Assessment of taxes in sub-districts, to build school houses : As the provisions of the twenty-third section were designed to be only tempo. rary, it is proposed that it be repealed. All the youth of a township, like all the youth of a city, should be regarded as having a just claim to equal educational advantages, and nothing short of an earnest and well directed effort on the part of Boards of Education to bring these advantages within the reach of all, ought to satisfy the public conscience.

The important subject of distribution of school moneys raised by township tax for the purpose of prolonging schools, is thus treated :

It is almost the unanimous opinion of township Boards of Education that the twenty-fourth section ought to be so amended as to allow them some discretion. ary power in distributing the school funds derived from any township tax levied for the continuation of schools after the state fund has been exhausted.

By the last clause of said section, each township board is required to make the necessary provisions for continuing the schools in operation in their respective townships for at least seven months in each year.

The experiment of distributing this fund, in a majority of cases, has demon. strated that the requisition to distribute the funds raised for prolonging the terms of the schools in proportion to the enumeration of the scholars, has defeated the very object for which they are raised.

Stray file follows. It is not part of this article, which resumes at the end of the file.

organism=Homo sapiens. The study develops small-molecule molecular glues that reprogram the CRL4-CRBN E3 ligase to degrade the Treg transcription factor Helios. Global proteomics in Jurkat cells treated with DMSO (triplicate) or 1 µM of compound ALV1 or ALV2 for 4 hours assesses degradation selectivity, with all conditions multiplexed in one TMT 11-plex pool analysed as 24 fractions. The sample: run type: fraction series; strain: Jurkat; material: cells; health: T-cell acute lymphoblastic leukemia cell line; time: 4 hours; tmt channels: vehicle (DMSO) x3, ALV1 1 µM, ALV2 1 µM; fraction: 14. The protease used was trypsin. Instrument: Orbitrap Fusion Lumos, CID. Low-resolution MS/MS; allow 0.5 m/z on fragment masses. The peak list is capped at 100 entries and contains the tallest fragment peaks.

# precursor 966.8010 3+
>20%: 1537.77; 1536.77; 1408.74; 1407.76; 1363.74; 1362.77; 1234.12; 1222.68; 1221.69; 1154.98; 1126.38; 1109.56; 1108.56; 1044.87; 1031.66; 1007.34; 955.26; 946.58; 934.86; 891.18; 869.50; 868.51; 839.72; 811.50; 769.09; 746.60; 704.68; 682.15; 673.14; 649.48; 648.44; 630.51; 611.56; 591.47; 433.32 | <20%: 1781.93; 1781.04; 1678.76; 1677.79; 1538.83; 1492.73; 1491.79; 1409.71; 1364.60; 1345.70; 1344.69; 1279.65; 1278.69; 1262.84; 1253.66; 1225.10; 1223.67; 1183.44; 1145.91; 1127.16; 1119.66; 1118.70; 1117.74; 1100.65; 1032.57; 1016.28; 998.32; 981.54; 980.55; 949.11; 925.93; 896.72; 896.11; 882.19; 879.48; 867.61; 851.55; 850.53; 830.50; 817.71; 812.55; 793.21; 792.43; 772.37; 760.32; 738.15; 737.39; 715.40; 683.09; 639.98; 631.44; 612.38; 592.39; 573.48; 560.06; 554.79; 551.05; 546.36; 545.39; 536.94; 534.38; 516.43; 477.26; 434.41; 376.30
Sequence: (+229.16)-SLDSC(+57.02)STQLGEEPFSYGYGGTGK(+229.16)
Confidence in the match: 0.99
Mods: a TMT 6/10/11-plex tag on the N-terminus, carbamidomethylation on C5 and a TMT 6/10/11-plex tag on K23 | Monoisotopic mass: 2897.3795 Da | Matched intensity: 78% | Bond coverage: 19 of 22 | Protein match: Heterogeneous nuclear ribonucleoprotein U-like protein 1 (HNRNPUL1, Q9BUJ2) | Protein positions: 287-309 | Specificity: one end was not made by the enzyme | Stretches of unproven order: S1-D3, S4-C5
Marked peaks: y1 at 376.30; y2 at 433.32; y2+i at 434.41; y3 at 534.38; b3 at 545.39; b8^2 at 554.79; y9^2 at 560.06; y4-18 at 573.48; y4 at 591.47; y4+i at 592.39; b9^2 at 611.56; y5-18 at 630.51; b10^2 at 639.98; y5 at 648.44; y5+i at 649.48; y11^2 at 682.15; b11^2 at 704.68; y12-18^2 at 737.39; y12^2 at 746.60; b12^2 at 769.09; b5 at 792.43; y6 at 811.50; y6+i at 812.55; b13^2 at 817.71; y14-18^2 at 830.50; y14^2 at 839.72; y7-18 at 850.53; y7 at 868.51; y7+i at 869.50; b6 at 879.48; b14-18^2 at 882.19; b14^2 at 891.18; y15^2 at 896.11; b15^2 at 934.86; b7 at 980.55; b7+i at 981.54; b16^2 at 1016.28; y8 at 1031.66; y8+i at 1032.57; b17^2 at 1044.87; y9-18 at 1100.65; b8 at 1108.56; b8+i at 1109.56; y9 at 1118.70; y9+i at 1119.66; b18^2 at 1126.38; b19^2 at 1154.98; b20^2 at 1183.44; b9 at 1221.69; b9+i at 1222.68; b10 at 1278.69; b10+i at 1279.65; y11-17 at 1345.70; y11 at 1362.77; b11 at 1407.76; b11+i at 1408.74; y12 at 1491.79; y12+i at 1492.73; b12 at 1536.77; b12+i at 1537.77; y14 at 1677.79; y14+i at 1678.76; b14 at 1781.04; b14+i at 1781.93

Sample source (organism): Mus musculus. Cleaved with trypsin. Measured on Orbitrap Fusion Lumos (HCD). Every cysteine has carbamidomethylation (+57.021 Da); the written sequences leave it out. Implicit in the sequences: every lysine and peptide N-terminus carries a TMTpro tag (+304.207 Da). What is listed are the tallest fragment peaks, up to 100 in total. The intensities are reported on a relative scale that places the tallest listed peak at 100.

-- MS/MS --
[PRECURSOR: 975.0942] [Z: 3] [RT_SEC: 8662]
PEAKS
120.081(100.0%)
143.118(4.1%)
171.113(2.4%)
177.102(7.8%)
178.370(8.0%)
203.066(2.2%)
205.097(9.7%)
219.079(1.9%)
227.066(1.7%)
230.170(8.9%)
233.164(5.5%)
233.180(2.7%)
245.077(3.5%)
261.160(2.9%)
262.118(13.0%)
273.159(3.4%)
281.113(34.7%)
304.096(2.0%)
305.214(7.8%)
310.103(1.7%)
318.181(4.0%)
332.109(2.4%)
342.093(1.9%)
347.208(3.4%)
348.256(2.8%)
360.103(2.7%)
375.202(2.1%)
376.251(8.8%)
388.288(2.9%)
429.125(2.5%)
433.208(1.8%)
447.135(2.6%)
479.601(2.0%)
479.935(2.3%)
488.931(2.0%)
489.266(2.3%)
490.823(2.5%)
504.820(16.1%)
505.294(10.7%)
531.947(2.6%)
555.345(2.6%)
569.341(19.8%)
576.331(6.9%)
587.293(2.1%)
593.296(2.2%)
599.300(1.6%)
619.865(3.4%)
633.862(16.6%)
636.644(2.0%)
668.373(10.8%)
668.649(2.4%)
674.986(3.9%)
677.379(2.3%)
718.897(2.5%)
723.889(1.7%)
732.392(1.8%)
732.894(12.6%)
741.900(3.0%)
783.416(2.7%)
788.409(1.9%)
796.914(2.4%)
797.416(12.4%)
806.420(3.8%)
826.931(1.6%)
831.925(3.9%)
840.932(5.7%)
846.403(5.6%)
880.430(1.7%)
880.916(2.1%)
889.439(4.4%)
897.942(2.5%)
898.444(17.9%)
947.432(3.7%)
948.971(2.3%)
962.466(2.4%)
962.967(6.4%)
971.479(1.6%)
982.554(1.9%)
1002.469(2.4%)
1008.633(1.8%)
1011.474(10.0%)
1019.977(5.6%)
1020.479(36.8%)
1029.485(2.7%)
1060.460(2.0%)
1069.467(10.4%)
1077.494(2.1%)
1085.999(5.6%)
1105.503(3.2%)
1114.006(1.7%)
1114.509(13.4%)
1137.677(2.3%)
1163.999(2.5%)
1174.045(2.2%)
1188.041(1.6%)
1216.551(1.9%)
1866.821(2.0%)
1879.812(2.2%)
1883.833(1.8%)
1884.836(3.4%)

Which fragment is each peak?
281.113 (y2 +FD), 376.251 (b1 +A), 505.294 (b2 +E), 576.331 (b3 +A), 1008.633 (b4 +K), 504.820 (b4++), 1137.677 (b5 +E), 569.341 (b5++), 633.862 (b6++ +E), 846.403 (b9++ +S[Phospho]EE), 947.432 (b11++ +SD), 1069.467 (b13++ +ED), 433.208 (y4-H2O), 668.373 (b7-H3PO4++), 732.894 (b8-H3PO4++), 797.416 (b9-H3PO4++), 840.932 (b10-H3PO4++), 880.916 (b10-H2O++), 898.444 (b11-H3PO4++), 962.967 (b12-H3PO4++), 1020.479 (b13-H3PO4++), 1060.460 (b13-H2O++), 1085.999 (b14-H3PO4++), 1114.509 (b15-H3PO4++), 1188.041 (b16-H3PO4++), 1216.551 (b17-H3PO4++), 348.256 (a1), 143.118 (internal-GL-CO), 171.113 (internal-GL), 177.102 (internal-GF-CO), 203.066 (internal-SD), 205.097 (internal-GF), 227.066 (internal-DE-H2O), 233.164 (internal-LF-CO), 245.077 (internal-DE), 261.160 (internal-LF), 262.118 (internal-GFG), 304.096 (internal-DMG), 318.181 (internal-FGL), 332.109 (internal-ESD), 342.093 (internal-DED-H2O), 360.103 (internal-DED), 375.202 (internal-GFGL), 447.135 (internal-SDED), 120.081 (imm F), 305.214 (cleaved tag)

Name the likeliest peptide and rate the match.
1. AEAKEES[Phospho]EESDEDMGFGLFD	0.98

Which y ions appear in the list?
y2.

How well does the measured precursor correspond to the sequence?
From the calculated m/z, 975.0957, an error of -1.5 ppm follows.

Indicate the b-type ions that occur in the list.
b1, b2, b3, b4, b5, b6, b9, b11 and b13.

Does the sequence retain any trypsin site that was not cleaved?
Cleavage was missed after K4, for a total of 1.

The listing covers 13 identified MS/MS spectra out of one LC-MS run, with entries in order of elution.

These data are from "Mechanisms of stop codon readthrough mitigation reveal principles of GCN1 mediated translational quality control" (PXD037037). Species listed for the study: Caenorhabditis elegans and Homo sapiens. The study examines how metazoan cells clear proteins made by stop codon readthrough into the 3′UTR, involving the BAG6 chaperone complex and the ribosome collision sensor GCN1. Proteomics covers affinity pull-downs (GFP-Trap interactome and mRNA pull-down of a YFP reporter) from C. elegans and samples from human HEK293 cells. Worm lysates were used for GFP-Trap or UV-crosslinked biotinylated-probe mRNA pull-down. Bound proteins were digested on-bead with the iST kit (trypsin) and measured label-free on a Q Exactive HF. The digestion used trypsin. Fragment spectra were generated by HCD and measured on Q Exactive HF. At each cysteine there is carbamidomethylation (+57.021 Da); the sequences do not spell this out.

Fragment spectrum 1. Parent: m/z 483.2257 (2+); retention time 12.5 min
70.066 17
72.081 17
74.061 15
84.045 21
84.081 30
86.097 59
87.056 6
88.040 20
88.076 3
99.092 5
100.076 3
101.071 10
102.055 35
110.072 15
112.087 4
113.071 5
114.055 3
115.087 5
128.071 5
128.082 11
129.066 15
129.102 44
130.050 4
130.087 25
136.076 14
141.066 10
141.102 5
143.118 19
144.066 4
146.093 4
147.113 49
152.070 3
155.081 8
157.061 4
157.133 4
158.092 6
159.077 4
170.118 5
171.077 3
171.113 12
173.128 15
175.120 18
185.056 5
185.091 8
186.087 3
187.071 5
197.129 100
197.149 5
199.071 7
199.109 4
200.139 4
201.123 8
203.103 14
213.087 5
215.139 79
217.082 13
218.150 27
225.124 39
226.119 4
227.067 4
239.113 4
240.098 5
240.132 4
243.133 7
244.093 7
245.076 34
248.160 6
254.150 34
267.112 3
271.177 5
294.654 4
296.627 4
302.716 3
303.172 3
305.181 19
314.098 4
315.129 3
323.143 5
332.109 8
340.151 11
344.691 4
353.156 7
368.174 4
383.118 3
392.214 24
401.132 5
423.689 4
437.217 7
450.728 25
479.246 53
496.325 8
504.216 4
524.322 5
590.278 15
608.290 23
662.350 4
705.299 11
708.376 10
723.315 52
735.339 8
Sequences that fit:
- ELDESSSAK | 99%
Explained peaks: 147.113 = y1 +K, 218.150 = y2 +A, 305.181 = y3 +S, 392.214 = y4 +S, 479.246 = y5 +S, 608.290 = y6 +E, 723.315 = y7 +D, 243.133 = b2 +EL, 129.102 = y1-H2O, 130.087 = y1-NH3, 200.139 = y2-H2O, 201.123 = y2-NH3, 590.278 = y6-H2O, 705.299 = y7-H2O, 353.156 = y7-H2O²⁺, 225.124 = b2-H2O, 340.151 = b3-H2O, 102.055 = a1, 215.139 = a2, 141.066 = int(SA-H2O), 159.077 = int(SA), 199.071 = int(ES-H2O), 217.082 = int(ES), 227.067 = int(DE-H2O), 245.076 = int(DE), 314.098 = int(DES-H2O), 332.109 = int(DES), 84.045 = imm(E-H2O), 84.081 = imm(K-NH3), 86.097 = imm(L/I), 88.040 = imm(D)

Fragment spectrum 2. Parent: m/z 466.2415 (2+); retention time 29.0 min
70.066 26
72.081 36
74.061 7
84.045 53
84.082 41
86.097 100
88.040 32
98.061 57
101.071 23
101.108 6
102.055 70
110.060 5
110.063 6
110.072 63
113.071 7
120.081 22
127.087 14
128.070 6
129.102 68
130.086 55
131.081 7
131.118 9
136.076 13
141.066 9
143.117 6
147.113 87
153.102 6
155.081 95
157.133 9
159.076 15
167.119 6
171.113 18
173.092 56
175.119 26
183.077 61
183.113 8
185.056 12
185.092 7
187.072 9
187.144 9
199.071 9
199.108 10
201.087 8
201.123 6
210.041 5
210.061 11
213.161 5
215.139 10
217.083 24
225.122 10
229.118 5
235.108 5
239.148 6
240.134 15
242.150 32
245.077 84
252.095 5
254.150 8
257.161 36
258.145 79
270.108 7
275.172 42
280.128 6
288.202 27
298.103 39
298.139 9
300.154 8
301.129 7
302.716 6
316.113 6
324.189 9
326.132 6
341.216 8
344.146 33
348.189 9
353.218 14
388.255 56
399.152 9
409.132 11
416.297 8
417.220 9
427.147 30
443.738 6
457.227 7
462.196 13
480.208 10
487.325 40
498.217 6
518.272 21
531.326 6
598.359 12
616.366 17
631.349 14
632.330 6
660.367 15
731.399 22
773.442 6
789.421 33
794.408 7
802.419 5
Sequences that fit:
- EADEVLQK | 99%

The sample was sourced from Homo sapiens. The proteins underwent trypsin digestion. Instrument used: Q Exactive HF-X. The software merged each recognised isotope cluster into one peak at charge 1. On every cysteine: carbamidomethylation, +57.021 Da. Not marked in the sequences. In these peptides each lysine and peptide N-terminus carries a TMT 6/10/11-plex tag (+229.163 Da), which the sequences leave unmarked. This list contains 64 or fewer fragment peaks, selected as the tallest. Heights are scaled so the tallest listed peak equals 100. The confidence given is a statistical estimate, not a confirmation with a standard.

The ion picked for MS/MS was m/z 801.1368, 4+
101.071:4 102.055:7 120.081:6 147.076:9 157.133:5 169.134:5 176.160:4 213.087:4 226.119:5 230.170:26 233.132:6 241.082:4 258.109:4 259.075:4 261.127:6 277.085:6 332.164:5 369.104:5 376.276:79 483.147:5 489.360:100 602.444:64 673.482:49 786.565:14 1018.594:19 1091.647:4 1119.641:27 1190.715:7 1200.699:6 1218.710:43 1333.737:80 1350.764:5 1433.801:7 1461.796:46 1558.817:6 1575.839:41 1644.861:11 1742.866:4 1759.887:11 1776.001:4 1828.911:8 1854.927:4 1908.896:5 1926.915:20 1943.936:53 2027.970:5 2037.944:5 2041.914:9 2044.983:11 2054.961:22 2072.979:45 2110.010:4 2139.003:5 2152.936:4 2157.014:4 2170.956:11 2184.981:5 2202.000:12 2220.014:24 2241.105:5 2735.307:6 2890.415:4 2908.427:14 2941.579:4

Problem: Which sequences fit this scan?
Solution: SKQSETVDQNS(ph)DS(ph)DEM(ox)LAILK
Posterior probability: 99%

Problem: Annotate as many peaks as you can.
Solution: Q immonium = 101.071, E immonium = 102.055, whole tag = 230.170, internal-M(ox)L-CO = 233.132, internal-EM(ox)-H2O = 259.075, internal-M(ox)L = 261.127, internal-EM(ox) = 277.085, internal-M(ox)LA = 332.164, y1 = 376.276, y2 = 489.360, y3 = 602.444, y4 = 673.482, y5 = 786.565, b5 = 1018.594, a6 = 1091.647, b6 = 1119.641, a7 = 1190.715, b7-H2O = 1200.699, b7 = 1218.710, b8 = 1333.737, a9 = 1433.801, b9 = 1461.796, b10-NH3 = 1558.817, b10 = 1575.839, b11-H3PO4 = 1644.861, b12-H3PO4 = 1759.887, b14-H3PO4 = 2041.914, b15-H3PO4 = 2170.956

It has proven impracticable so to district the township, that each sub-district shall contain not less than sixty resident scholars, or that the number shall even approximate an equality.

It is recommended that the thirty-third section be so amended as to authorize examiners to be appointed by Boards of Education in such places as have Union or High Schools.

A compensation of two dollars per day and mileage, is suggested as reasonable to be allowed examiners when on duty, they often having much travel to and from their places of meeting.

In conversation with Prof. Monroe, ebairman of the school committee of the House, we find that a bill much in consonance with these suggestions will be offered and probably passed. A bill of a somewhat radical character has been discussed in the Senate, but it is to be hoped it will not prevail.